Associate Professor & Curator of Lepidoptera
Florida Museum of Natural History
Akito Kawahara’s research program is focused on understanding biodiversity and the processes that lead to the extraordinary range of organisms on Earth.
Specifically, however, he focuses on butterflies and moths. This insect order has nearly 160,000 different species representing one of the four major insect variations.
“My research is both hypothesis and discovery driven,” Kawahara said. “My current research goal is to continue working on projects that help answer broad questions in biodiversity.”
Currently, one of the main themes of his research is using genome-scale data to understand the evolution of butterflies and moths.
“My research team discovered a surprising result: butterflies are not related to large moths but more closely related to smaller moth lineages,” Kawahara said.
This conclusion was followed by the submission of a recent study to Science, in which Kawahara spearheaded research efforts to understand the specific drivers that lead to the diversity of butterflies and moths. Results indicated plants, by means of providing flowers and leaves for larvae, allowed these insects to differentiate.
Both studies challenge a past historical understanding of butterflies and moths while providing an evolutionary framework for future genomic, developmental and ecological studies.
Since 2017, Kawahara has been implementing genome sequencing technology to sequence new moth and butterfly genomes. The project is being funded in part through a NSF GoLife “ButterflyNet” grant of $2.5 million and through a collaborative agreement grant with the National Institutes of Health (NIH).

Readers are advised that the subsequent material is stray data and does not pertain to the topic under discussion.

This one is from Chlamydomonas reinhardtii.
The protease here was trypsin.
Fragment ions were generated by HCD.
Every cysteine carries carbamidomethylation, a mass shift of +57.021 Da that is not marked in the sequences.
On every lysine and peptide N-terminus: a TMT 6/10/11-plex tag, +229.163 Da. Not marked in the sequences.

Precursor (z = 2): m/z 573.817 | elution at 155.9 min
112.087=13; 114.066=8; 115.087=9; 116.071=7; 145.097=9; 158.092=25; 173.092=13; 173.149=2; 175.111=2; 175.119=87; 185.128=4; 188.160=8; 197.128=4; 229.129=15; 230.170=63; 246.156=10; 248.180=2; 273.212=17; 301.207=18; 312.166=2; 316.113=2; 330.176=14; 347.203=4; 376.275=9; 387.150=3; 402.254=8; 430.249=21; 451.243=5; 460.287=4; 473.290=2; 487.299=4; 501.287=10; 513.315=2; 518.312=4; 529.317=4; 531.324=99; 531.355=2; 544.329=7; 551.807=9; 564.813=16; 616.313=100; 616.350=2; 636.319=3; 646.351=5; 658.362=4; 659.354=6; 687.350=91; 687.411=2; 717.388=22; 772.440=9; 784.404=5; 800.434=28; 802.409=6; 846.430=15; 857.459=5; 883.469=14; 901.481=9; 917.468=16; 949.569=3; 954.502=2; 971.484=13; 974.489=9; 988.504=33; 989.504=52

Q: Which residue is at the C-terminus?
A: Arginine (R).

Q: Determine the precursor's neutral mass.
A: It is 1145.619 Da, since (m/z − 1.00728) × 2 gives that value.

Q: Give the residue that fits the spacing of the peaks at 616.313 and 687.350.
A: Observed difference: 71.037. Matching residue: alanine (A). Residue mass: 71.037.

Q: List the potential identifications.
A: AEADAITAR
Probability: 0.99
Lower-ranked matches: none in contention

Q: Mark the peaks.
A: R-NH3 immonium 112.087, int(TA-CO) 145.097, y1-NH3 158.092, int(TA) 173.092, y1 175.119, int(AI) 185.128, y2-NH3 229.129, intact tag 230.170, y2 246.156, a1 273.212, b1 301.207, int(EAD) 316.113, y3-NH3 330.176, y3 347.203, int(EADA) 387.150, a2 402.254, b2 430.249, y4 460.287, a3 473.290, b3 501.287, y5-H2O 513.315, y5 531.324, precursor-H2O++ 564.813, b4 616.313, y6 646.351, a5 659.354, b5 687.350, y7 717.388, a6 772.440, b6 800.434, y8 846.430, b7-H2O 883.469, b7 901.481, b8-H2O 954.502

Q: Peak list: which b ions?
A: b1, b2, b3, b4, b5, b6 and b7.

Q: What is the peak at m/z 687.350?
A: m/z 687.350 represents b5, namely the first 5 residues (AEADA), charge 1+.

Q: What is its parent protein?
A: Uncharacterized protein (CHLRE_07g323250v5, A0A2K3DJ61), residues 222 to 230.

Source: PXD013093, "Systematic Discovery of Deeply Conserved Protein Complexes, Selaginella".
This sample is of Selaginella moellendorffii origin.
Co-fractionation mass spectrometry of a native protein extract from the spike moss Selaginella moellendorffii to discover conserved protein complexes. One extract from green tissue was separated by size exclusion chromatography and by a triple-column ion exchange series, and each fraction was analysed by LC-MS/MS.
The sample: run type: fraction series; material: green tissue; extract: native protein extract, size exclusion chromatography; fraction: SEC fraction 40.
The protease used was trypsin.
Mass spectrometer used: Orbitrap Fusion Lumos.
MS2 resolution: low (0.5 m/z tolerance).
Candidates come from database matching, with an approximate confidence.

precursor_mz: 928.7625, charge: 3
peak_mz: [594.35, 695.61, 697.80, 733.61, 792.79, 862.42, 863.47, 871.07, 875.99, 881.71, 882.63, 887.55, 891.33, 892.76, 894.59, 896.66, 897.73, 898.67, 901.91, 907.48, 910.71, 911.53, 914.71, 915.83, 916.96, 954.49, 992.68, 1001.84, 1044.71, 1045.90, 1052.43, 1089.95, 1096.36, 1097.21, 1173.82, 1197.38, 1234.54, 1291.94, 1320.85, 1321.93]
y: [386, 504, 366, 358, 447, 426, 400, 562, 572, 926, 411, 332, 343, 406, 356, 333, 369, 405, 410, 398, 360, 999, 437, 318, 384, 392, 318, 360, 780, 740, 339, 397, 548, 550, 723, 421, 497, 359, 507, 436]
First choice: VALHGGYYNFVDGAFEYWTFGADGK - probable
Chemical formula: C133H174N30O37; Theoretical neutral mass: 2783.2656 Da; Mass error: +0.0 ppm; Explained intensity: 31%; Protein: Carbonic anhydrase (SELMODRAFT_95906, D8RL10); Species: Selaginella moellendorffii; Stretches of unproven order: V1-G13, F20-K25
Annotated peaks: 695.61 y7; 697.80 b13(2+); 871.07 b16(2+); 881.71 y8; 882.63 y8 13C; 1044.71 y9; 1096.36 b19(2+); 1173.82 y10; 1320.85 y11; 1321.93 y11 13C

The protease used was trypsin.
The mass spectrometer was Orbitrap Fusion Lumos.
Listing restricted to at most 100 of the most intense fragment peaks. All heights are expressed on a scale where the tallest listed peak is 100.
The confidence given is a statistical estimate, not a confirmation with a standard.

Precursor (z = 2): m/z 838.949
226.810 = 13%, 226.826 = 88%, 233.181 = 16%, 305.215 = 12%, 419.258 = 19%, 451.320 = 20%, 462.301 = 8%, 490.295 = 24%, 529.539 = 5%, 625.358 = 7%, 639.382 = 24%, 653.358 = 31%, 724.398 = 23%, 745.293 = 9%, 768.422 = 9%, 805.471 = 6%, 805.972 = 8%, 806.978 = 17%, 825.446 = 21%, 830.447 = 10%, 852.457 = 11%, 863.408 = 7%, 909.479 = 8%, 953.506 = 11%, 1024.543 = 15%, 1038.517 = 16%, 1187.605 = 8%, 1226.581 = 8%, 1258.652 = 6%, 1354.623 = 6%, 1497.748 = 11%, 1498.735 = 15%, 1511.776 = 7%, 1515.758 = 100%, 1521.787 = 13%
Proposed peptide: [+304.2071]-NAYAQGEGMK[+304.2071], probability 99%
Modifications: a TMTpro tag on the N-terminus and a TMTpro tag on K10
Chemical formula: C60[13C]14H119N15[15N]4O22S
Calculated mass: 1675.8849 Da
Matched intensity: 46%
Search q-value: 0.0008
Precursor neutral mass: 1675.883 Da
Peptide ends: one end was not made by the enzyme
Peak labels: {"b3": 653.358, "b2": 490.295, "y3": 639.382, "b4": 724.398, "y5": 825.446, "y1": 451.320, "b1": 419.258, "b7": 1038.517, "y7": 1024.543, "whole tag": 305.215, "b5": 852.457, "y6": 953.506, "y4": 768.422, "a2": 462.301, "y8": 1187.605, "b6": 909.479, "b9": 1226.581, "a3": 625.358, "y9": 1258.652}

Kawahara has also contributed to the 1000 Insect Transcriptome Evolution initiative (1KITE), a multi-institutional, international project of more than 100 biologists. The consortium published the first paper of many that utilized 1,478 genes to provide a new, robust phylogeny of insects. The study discovered new relationships between insects and provided the first robust fossil-based tree of insects and their relatives.
To date, Kawahara has published 121 papers, including 30 in 2018 and 2019. He has been awarded seven grants from the National Science Foundation and three from the USDA Aphis program, all totaling more than $7 million.